It’s a very strange transitional feeling to leave a busy, big city tour in the US and return to a village in the South of France with only 2000 residents. Changing back to another language started on the plane but it took me a couple of days to remember words that had come easily only a month earlier. The days have cooled, though it’s supposed to be 65 degrees tomorrow, and my neighbours who used to spend an hour or so every evening outside in the street, chatting on an old bench about the day, are nowhere to be seen now. The leaves have changed colour, the sun doesn’t make it high enough in the sky to get into my kitchen, and I’m testing the central heating in the evenings.
When I left in October the vendage, or grape harvest, was still happening and the village was busy and kind of noisy, from 3am until the church bells rang at 12 for lunch. Now it’s super quiet in the mornings and unusually for me I’ve been sleeping until 8am!! 😂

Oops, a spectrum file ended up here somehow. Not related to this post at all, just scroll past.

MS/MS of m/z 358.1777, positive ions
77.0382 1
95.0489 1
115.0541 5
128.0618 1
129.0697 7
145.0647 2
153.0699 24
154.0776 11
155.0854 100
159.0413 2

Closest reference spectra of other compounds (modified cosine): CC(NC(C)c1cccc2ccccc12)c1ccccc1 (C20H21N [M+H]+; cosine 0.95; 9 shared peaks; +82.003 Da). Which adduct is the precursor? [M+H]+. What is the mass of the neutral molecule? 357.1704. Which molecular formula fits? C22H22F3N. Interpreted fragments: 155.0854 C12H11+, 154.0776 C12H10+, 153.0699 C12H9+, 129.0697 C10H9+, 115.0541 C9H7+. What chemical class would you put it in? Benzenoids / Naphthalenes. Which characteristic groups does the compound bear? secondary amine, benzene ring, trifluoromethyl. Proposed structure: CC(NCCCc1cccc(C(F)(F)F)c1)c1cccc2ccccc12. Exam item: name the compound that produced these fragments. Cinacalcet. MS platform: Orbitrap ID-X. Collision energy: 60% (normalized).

It’s surprisingly easy to rediscover the slow pace of life here , dictated by bells, the obligatory two hour lunchtime close down, dark by 5pm and only the post office lady knocking on my door with birthday cards and Amazon packages. I am, she says, the house she visits the most – and I’m FAR from a prolific shopper, but it’s so easy to buy things for the house online. It’s that or drive 25 miles into the city and risk arriving at the store at 12 when they close for lunch!
The thing I like best about living here is that I make time for many small things. I do things I don’t have time or opportunity to do as a traveller in the US. Yes, they have Starbucks for my buckets of tea, and everything is convenient and open all the time, but here I have my favourite china tea mug stained with tannin, and a kettle, and biscuits, and I make having a cup of tea a small event rather than a rushed thirst quench. No one hurries to do anything or get anywhere here. Being deliberate and living in the moment is prized.